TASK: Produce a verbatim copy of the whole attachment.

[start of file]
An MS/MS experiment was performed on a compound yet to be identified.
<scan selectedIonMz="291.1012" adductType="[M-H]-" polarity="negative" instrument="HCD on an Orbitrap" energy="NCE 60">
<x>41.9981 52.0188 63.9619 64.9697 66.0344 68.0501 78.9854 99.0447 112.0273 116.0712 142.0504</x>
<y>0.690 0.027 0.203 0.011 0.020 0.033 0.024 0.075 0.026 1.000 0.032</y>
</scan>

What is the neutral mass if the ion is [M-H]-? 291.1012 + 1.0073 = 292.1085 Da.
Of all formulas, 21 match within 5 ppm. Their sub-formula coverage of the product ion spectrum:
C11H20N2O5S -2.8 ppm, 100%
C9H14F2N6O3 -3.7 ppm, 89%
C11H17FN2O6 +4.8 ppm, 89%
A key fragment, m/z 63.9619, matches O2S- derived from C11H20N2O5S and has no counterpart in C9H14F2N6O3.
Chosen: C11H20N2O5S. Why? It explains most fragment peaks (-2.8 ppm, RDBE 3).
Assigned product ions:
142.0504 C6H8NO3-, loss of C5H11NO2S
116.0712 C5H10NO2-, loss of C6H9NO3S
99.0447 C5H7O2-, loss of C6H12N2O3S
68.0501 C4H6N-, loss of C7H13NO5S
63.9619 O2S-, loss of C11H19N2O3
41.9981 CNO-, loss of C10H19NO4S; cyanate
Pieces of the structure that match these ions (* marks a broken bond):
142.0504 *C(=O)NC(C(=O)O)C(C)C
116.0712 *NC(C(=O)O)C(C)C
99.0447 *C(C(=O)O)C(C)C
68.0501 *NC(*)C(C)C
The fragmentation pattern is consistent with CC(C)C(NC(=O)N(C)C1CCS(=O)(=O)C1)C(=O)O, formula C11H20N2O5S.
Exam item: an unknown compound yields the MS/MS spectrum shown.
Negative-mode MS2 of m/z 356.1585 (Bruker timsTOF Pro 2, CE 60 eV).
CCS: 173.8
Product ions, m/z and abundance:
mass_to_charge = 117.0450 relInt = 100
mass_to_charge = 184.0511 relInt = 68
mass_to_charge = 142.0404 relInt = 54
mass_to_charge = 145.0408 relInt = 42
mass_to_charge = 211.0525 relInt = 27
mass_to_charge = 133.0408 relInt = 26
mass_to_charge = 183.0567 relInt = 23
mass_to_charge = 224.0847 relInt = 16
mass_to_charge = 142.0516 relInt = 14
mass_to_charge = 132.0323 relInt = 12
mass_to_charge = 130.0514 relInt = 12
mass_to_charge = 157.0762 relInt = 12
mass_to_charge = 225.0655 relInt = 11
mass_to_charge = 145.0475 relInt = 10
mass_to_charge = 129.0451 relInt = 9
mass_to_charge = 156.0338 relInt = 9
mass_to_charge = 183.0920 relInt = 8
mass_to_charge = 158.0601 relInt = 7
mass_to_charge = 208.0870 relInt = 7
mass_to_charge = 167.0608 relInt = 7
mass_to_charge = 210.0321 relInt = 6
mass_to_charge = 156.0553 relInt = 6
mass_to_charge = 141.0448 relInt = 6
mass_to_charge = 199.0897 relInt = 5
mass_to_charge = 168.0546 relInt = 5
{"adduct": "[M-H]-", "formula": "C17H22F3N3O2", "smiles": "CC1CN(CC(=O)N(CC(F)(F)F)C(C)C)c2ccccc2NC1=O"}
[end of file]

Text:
An MS/MS experiment was performed on a compound yet to be identified.
<scan selectedIonMz="291.1012" adductType="[M-H]-" polarity="negative" instrument="HCD on an Orbitrap" energy="NCE 60">
<x>41.9981 52.0188 63.9619 64.9697 66.0344 68.0501 78.9854 99.0447 112.0273 116.0712 142.0504</x>
<y>0.690 0.027 0.203 0.011 0.020 0.033 0.024 0.075 0.026 1.000 0.032</y>
</scan>

What is the neutral mass if the ion is [M-H]-? 291.1012 + 1.0073 = 292.1085 Da.
Of all formulas, 21 match within 5 ppm. Their sub-formula coverage of the product ion spectrum:
C11H20N2O5S -2.8 ppm, 100%
C9H14F2N6O3 -3.7 ppm, 89%
C11H17FN2O6 +4.8 ppm, 89%
A key fragment, m/z 63.9619, matches O2S- derived from C11H20N2O5S and has no counterpart in C9H14F2N6O3.
Chosen: C11H20N2O5S. Why? It explains most fragment peaks (-2.8 ppm, RDBE 3).
Assigned product ions:
142.0504 C6H8NO3-, loss of C5H11NO2S
116.0712 C5H10NO2-, loss of C6H9NO3S
99.0447 C5H7O2-, loss of C6H12N2O3S
68.0501 C4H6N-, loss of C7H13NO5S
63.9619 O2S-, loss of C11H19N2O3
41.9981 CNO-, loss of C10H19NO4S; cyanate
Pieces of the structure that match these ions (* marks a broken bond):
142.0504 *C(=O)NC(C(=O)O)C(C)C
116.0712 *NC(C(=O)O)C(C)C
99.0447 *C(C(=O)O)C(C)C
68.0501 *NC(*)C(C)C
The fragmentation pattern is consistent with CC(C)C(NC(=O)N(C)C1CCS(=O)(=O)C1)C(=O)O, formula C11H20N2O5S.
Exam item: an unknown compound yields the MS/MS spectrum shown.
Negative-mode MS2 of m/z 356.1585 (Bruker timsTOF Pro 2, CE 60 eV).
CCS: 173.8
Product ions, m/z and abundance:
mass_to_charge = 117.0450 relInt = 100
mass_to_charge = 184.0511 relInt = 68
mass_to_charge = 142.0404 relInt = 54
mass_to_charge = 145.0408 relInt = 42
mass_to_charge = 211.0525 relInt = 27
mass_to_charge = 133.0408 relInt = 26
mass_to_charge = 183.0567 relInt = 23
mass_to_charge = 224.0847 relInt = 16
mass_to_charge = 142.0516 relInt = 14
mass_to_charge = 132.0323 relInt = 12
mass_to_charge = 130.0514 relInt = 12
mass_to_charge = 157.0762 relInt = 12
mass_to_charge = 225.0655 relInt = 11
mass_to_charge = 145.0475 relInt = 10
mass_to_charge = 129.0451 relInt = 9
mass_to_charge = 156.0338 relInt = 9
mass_to_charge = 183.0920 relInt = 8
mass_to_charge = 158.0601 relInt = 7
mass_to_charge = 208.0870 relInt = 7
mass_to_charge = 167.0608 relInt = 7
mass_to_charge = 210.0321 relInt = 6
mass_to_charge = 156.0553 relInt = 6
mass_to_charge = 141.0448 relInt = 6
mass_to_charge = 199.0897 relInt = 5
mass_to_charge = 168.0546 relInt = 5
{"adduct": "[M-H]-", "formula": "C17H22F3N3O2", "smiles": "CC1CN(CC(=O)N(CC(F)(F)F)C(C)C)c2ccccc2NC1=O"}